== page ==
Motivation is not a constant. And anyone who tells you otherwise is lying...
Every person on the planet goes through motivational highs and lows at some point in their career; likely with some cyclical repetition. It’s human nature. We are creatures of habit after all. There’s no amount of ambition, tenacity or drive that can change this altruism. It’s simply our reality as imperfect beings.
That’s the bad news… The good news is that there are a lot of external factors you as a Manager can control which will positively affect your personal and team motivation. From my experience, there are five key factors to consider in terms of motivating your sales pros: social, support, incentives, recognition and team spirit.
Let Them Sell How They Want To Sell
I’ve seen a dramatic evolution in sales over the past decade. Sales used to be very cold-calling heavy where professionals carried quotas on how many dials they had to make every day. There was hardly any customization to individual buyers. It was just the same message over and over again until someone finally showed interest. This just simply doesn’t work any more.
Today, social media is an integral part of how people (especially the younger generation) communicate both personally and professionally. As a result, communications in general have become much more casual in tone. We’re living in the age of text messages, one-line emails and constant social connectivity.
So for sales professionals, this idea of “I’m going to utilize social media in my personal life but I’m forbidden to use it in my professional life,” creates a big disconnect. It’s easy to lose motivation when the sales culture around you doesn’t align with your personal mantra.
If you really want to motivate and attract younger sales talent, make sure social media is encouraged—not as a holistic strategy in and of itself but as an important component of a bigger sales process that is diversified to include phone, email and social media. If your buyers are social, your sales reps need to be social too!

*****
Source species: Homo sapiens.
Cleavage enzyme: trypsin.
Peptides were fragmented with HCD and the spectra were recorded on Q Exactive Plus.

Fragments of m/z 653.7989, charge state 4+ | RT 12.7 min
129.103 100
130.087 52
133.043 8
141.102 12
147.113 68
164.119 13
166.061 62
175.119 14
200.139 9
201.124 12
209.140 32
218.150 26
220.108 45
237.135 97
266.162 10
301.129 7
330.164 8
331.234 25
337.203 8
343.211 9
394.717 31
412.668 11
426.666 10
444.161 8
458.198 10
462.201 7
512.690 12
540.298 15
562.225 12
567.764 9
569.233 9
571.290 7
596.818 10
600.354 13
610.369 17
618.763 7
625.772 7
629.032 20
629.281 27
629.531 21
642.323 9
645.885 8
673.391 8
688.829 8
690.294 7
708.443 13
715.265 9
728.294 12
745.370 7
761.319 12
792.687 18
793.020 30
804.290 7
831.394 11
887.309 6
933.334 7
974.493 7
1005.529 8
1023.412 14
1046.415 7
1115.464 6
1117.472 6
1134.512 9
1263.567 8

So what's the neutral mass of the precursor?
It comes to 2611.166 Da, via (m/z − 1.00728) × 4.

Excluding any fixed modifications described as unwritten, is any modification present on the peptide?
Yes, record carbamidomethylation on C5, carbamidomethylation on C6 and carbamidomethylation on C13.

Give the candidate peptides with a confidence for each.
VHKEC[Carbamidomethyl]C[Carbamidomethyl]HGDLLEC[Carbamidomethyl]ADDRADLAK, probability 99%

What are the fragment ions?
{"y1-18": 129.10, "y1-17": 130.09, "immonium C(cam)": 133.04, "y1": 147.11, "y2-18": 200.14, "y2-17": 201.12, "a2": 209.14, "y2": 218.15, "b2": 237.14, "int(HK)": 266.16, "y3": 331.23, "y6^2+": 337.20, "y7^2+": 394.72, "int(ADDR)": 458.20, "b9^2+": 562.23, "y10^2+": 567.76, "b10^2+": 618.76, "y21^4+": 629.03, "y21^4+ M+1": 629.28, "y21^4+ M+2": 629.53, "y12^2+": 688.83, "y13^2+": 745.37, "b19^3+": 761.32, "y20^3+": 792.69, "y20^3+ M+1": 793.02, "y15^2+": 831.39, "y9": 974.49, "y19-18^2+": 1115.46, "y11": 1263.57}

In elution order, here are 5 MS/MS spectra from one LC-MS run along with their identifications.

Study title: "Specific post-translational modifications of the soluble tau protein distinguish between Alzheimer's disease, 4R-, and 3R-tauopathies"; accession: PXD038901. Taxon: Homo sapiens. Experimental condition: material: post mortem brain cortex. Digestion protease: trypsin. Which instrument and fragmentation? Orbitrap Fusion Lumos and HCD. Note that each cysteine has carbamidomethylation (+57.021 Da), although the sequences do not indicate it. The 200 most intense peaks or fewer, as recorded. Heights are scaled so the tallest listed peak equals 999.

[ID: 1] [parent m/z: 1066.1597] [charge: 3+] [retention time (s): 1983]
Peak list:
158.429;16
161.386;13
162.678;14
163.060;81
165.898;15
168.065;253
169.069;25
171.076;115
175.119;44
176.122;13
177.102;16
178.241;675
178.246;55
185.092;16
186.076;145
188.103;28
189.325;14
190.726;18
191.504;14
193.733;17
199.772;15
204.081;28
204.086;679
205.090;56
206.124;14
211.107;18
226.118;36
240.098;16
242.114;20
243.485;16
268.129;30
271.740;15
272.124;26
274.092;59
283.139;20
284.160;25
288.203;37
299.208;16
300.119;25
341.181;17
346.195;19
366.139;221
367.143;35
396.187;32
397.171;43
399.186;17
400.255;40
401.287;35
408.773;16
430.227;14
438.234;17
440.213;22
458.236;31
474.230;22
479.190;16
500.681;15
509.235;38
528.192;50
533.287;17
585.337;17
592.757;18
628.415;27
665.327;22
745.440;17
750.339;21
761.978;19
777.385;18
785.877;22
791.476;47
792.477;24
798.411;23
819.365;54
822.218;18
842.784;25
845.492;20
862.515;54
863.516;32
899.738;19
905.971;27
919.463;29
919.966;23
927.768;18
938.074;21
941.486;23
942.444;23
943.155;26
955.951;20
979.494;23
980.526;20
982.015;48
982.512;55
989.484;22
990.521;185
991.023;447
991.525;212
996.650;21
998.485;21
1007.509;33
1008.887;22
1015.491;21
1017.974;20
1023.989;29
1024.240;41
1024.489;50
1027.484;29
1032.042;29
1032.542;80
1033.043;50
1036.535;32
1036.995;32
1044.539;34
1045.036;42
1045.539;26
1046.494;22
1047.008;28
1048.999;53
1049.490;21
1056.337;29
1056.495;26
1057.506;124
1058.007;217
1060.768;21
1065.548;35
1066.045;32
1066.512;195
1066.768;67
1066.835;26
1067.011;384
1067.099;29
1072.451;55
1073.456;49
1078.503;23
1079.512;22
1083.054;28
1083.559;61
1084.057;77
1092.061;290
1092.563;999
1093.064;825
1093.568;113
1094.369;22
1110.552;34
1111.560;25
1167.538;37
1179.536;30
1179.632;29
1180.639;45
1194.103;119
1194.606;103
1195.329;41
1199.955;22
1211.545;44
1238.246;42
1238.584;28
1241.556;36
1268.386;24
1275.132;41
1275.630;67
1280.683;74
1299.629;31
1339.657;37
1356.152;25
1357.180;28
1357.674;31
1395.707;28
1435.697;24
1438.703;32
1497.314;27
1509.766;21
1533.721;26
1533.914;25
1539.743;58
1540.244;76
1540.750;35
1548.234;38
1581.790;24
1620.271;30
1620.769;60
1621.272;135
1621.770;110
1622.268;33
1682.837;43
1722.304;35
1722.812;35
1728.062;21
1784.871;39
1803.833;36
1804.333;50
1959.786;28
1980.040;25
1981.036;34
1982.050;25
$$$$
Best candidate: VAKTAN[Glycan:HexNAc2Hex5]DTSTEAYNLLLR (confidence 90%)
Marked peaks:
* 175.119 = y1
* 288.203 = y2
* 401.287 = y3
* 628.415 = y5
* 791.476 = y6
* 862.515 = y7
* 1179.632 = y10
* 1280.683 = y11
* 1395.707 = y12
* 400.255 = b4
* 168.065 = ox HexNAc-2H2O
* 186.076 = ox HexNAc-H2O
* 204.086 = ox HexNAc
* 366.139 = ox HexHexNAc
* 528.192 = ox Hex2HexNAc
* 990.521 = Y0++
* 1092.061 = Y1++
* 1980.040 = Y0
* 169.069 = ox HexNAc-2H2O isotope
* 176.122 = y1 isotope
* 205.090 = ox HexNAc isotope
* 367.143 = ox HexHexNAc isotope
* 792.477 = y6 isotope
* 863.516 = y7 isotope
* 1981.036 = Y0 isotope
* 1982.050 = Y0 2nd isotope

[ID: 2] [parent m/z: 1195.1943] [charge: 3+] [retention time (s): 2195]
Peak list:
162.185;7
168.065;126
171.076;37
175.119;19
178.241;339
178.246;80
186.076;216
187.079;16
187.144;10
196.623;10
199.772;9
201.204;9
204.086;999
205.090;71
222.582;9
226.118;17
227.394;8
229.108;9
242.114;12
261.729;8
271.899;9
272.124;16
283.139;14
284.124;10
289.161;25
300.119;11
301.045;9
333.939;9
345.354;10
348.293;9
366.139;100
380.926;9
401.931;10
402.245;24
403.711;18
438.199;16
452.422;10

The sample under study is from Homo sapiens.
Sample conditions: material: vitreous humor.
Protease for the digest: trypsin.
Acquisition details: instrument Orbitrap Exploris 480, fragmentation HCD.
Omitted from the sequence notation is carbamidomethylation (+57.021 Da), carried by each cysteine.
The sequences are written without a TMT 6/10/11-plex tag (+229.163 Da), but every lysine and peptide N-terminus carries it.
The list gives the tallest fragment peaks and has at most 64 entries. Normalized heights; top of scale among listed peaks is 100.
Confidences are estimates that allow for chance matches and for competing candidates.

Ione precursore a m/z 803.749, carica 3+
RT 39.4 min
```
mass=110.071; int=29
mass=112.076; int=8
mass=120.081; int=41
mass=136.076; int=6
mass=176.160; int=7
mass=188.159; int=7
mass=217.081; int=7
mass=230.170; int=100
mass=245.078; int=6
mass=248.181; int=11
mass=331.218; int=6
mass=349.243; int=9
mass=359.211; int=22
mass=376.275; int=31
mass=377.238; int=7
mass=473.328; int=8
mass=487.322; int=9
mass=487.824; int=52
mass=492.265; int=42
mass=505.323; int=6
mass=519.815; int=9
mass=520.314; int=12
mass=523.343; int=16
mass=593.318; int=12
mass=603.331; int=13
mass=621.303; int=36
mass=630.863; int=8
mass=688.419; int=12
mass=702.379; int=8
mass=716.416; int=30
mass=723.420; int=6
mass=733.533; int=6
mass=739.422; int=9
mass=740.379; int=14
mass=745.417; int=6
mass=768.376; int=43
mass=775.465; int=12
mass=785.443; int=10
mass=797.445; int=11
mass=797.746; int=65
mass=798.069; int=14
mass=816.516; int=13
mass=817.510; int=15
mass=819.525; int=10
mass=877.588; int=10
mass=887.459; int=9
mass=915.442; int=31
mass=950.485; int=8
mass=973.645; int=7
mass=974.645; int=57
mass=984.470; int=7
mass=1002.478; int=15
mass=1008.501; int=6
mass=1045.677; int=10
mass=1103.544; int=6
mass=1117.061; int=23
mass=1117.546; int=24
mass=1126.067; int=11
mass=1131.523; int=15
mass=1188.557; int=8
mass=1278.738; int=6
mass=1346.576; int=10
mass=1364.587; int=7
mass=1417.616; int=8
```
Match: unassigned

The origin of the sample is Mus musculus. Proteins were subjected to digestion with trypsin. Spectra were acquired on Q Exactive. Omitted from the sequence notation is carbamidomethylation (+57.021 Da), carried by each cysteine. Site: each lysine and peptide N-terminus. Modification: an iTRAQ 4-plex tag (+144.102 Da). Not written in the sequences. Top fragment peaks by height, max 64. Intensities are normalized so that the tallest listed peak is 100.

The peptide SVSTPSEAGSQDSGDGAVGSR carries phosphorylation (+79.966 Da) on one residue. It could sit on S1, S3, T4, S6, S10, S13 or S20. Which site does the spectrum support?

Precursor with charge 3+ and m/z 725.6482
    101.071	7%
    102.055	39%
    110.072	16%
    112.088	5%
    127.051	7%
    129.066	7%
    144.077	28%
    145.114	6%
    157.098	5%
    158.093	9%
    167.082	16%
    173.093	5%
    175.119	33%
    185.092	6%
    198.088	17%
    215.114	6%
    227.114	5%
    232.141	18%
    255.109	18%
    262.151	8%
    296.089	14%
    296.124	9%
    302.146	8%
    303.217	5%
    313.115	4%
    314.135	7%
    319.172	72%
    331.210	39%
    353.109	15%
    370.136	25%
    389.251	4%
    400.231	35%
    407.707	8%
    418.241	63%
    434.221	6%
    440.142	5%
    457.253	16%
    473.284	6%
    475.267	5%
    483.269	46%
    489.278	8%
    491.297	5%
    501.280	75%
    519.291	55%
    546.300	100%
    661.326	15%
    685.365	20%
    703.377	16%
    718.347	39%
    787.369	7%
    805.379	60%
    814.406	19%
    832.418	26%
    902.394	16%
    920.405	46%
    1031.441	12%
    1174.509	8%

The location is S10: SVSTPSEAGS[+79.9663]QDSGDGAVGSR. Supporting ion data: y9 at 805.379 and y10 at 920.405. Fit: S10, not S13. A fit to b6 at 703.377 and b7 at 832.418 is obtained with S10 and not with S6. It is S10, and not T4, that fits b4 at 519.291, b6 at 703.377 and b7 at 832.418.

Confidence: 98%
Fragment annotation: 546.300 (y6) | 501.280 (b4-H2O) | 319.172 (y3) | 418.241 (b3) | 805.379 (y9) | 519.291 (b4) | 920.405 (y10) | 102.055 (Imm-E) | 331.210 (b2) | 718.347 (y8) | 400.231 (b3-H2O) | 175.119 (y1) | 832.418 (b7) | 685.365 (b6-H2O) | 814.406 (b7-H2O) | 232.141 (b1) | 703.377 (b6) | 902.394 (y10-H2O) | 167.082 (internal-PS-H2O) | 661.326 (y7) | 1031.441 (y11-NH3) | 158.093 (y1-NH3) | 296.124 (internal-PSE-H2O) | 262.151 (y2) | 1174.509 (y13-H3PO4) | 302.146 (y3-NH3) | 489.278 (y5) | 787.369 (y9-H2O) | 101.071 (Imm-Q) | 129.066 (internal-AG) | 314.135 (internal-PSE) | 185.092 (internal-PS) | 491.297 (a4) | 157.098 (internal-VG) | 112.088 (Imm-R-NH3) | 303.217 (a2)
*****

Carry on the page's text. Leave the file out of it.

Don’t Let Quota Get In The Way of Coaching
It’s difficult to motivate sales professionals unless they feel the support that’s being provided to them is personalized. Each sales rep goes through unique challenges. Some people will be very strong in one area, some people will be stronger in another.
There is an excellent book on this topic that I’ve mentioned in past posts called, “Coaching Sales Professionals into Sales Champions.” The idea behind the book is distinguishing the difference between a manager and a sales coach.
A manager who is quota driven and responsible for the team’s sales targets can simply not be objective with individual sales coaching. In order for reps to open up about their challenges so that they can overcome them, they need to regularly speak with someone that they 1) respect and 2) don’t have any fear about being honest with.
We have a WINNER!!
As a sales professional for many years, I can say that competition has always been one of the strongest motivators. And what is a good competition without prizes?! Some reps will be motivated to compete for the “top dog” position and internal recognition while other reps may not be. But everyone loves a good prize. Just make sure that the length of the competition is not too long.